“In Search of Palestine – Edward Said’s Return Home.” BBC films, 1998.


Said’s film shares the central concern of Salman Abu Sitta’s talk of February 6th- the longing to return to a home one was forced to flee from and the sense of burning injustice at being prevented from doing so. It extends and exemplifies what he wrote in a piece for The London Review of Books in February 1984, “Permission to Narrate”, written after the 1982 Israeli invasion of Lebanon and complicity in the Sabra and Chatila massacres and also a title that sums up the refusal of the so-called Free World to allow the Palestinian narrative to be heard.

In this fifty-minute film made in 1998 – fifty years after the Nakba – there is no mention of the JNF as such, but its shadow falls over many of the issues discussed by Said and the activities it is still practising are seen to have been present then. It’s an emotional film, starting in the school where his grandfather had played cricket and finishing with Said, looking at the ground, shaking his head in bewildered disbelief.

He deals with the issues of land seizure and ownership, of the impossibility of Palestinian building permits, of the tragedy of Oslo and its hopelessly defeatist division of the West Bank, at a time when these issues were even more ignored in the world outside than they are now.

He stands outside what was his family’s home in Jerusalem, film of the present intercut with pictures of his family members in the garden. His father and grandfather had been born there, his mother hailing from Nazareth, but the family was forced to flee in 1947 and a Jewish family had taken it over. Said just mutters the word “unfair” to describe this; his American-born son, accompanying him, wonders why they can’t get it back. This question goes unanswered.

Immediately one thinks of the Sumarin family, currently fighting to retain their property in Silwan, trying to resist being driven out, being hounded by the JNF surrogate Himnuta and the Abramovich-funded Elad Settler movement.

Said visits Deir Yassin and speaks to a woman who had 25 members of her family killed in the village by a Jewish militia in April 1948. A youthful Ilan Pappé, interviewed, confirms that historians could now show that Palestinians had left their villages because they had not the means to defend them against such massacres and not because the Arab countries had told them to, a myth that at the time of the making of the film had only recently been rebutted.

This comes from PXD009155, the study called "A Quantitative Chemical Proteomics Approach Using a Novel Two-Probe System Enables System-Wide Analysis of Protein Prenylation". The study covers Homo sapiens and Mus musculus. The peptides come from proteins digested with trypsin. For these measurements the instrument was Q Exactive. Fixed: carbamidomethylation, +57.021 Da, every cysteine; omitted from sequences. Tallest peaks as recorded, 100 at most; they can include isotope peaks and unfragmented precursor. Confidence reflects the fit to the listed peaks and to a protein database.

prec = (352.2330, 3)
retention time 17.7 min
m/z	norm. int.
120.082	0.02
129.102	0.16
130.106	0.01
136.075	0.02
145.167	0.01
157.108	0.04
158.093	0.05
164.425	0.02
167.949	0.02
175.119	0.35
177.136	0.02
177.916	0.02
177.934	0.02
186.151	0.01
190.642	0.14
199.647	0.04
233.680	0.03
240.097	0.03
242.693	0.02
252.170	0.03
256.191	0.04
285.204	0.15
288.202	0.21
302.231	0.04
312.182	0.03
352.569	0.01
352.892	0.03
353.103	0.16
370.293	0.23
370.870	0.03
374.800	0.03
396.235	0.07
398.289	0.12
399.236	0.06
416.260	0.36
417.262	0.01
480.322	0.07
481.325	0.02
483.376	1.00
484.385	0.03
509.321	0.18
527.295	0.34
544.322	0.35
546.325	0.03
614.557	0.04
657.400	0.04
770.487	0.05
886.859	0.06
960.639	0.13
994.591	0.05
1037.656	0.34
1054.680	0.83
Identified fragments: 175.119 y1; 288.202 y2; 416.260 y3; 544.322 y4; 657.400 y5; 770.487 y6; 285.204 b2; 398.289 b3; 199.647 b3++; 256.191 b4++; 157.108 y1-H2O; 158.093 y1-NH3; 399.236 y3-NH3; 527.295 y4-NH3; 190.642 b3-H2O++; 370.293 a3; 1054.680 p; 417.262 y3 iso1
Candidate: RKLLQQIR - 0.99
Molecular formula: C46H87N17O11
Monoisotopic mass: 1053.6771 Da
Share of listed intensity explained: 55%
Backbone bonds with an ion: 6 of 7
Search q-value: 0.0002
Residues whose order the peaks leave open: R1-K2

In snatches of conversation with another Palestinian who had left for the USA, Ibrahim Abul Linghod, Said recounts how the Israeli victory in June 1967 had been a shattering blow to those who had felt that they were just waiting to return to their rightful homes and land and saw in the defeat, a crushing blow to these hopes. He had also been shocked by the racism of the US media in their coverage of the “war”, so much so that he wrote “The Arab Portrayed” to counter it. Other conversations with figures like Mahmoud Darwish and Daniel Barenboim give to the film a cultural element not often found, though the most radical of his interlocutors is Israel Shahak who refers to “annexation, apartheid and stolen land”. He also sums up the Oslo Accords as part of the process of joining the Palestinian Authority to the Israeli Government as parts of the same system.

These criticisms have become commonplace now, but I don’t believe that they were then, just five years after the documents were signed. The choice of “apartheid” as the word that best sums up the social situation between the river and the sea, alongside the pithy and cogent definition of this as “demographic separation without sovereignty” showed Shahak to have been as clear-sighted as he was fearless.

In a talk to a Palestinian audience during the visit, Said spells out his prescription: mass mobilisation for non-violent resistance. Palestinians could not prevail in an armed struggle, even if they could procure the arms, but they did not have to “construct failure” he asserted, in a memorable phrase.

In a discussion with a number of young Palestinian citizens of Israel, he hears them say that they have no intention of leaving what, post-1948, is known as Israel but they are not going to accept second-class citizenship either.

By this time, 1998, Said knew that he was suffering from an incurable leukaemia and probably had only a few years to live. For him, the film was overwhelmingly saddening; the Palestinians were utterly defenceless, had no voice, no hope of just treatment. At times, his own voice trails away and he seems close to tears, as if lost for words. There is a sense of a simple, strong, humanity when he appeals to individual IDF soldiers to think about what they are doing. And, in 1998, all this is before the “Separation Wall”, the endless checkpoints that his journey then was not subject to, the Nation State Law that spells out to Palestinian citizens of Israel that they are, indeed and de jure, second-class citizens, the moving of the US embassy to Jerusalem in defiance of International Law, and so on.

For us now, looking back the twenty-three years since the making of the film, the issues are the same. We are bringing them out into the open in our campaign to stop the JNF: the charity for ethnic cleansing, for a faux environmentalism to obscure and hide numerous crime scenes. Its “charitable” status in the UK is a mockery of what the word is supposed to mean.

Thanks to Said and many others, the Palestinians do have a voice, both their own and through their worldwide support. The tide is turning. 

Paul Wimpeney